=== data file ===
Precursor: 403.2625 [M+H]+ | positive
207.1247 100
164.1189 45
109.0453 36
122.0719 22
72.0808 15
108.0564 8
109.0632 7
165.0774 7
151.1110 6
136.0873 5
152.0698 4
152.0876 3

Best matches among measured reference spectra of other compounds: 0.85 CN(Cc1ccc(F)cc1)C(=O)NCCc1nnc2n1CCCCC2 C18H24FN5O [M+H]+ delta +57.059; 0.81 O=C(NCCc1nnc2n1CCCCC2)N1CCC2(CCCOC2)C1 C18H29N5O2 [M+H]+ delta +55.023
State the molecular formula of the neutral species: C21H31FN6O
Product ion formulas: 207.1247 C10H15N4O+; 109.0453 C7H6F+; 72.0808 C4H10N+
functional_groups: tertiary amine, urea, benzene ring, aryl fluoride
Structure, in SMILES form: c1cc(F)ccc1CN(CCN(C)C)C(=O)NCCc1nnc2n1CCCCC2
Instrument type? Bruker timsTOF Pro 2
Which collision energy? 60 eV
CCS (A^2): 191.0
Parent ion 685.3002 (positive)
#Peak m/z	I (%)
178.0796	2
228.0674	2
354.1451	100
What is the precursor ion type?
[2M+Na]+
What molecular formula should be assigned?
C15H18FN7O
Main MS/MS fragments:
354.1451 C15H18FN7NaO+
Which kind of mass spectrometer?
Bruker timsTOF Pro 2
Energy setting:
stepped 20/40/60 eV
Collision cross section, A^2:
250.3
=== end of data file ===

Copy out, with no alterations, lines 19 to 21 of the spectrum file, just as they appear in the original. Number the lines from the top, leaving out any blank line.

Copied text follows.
Instrument type? Bruker timsTOF Pro 2
Which collision energy? 60 eV
CCS (A^2): 191.0